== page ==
Faith community tackles drug problem

Sandy churches unite for awareness, action

Sandy pastor Lowell Weare believes that church has a two-fold purpose.

It is a sanctuary, a place for the faithful and the searching to come for teaching, comfort and fellowship.

But it is also a force outside the walls, a force that seeks positive change in the world.

Weare, who leads Living Way Fellowship, says he and his pastoral colleagues from around the Sandy area are united in their belief that the faith community of Sandy needs to band together to positively change the community.

After much discussion and prayer, the Sandy Ministerial Association - the fellowship of pastors and other Christian leaders from the greater Sandy area - decided it would sow seeds of activism against drug abuse with a drug awareness symposium, taking place from 6:30 to 9:30 p.m. Tuesday, Oct. 24, at Sandy Assembly of God Church, 39800 Highway 26.

The symposium, which is open to the public but admittedly geared toward a churchgoing audience, aims to give the community a realistic picture of the drug-abuse problems that exist locally and potential ways to fix them.

'This isn't about being against the people who are entangled with this insidious trap of drugs,' said Charlene Poston, the event's organizer. 'It's about wanting to set them free.'

Weare said that during a recent Sunday morning sermon, he asked how many people in the congregation had been negatively impacted by drugs.

'Sixty to 70 percent of them raised their hands,' he said. 'I gotta think we're not different. We're the same as other churches.'

Weare and his congregation have seen firsthand the droves of people who attend Alcoholics Anonymous and Narcotics Anonymous classes at their church six days a week.

'It's grown like crazy,' Weare said. 'And you think about how many people need help compared with those who actually get it - these people are seeing 20 to 30 people in attendance almost every night of the week. Think of how broad this problem really is.'

The truth is, Weare said, many churchgoers have said they don't know whether there is a drug problem in the community, and if so, how bad it is.

'We're trying to kindle in the leadership of the church this idea that we really do need to get into action,' Weare said. 'We're going to need this groundswell of awareness that says let's go for it, let's change this.'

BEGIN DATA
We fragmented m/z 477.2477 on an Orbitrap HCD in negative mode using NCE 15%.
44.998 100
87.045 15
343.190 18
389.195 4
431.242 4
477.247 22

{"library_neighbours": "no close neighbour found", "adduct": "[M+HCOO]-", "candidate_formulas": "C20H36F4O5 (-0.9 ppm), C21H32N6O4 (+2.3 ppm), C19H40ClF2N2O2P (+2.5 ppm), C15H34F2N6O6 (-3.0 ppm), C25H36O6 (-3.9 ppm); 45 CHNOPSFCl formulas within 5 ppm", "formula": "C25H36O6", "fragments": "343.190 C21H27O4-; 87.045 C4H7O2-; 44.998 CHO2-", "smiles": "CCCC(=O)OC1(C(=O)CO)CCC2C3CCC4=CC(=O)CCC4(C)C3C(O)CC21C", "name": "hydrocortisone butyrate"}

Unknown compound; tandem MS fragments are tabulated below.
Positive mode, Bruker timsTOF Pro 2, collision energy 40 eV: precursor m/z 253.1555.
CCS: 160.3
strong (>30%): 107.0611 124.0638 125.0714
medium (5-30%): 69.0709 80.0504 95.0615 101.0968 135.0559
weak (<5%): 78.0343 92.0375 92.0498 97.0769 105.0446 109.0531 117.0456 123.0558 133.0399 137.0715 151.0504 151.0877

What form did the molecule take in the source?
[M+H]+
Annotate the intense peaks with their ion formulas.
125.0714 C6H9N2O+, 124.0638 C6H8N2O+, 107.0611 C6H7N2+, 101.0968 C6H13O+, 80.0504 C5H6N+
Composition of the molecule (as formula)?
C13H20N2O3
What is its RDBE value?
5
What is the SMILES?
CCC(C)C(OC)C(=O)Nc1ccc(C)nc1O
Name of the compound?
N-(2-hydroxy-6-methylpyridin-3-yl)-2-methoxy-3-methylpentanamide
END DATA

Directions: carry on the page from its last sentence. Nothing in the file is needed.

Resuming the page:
The symposium's organizers say the event has all the ingredients needed for such a groundswell.

Nine guest speakers, all of whom have dealt with the drug culture to some degree, will explain the problems that face the Sandy area, the stakes of inaction and what has worked in other communities.

There will be an 'information fair' in the church foyer, where there will be plenty of literature about specific drugs, statistics of drug use and local resources. Attendees also will watch the video 'Crystal Misery,' a Portland-area documentary dealing with the dangers of methamphetamine.

Keynote speakers include Ken Magee, the special agent in charge of the local Drug Enforcement Administration; Judge Robert Selander of Clackamas County Circuit Court; and Robin Pinkard, a woman who will talk about her firsthand experience with drug use and finding a way out of it.

There also will be a panel discussion, where government officials, law enforcement officers and other experts discuss their day-to-day interaction with drugs in the greater Sandy area.

Panelists include State Rep. Patti Smith, R-Corbett; State Sen. Rick Metsger, D-Welches; Clackamas County Sheriff Craig Roberts; Sandy police officer KT Taylor; Janelle McCleod, supervising nurse practitioner with the Clackamas County Mental Health Department; and Jim Cotrell, founder of Teen Mania Ministries and director of Freedom House Ministries, an organization that helps drug users break addictions.

After the symposium, the pastors have planned two follow-up citywide 'prayer and praise' sessions - on Nov. 11 and Dec. 2 at Living Way Fellowship. There the faith community will continue to ask for guidance and will thank God for what he has done, Poston said.

'I can't say enough how important it is for folks to be there,' Weare said. 'The speakers there are the best in their field. There's nothing you can do that week that's more important for the sake of the community than being at this.'

Poston agreed. 'We just hope that the faith community will rise up and understand better how they can be a positive force in the community.'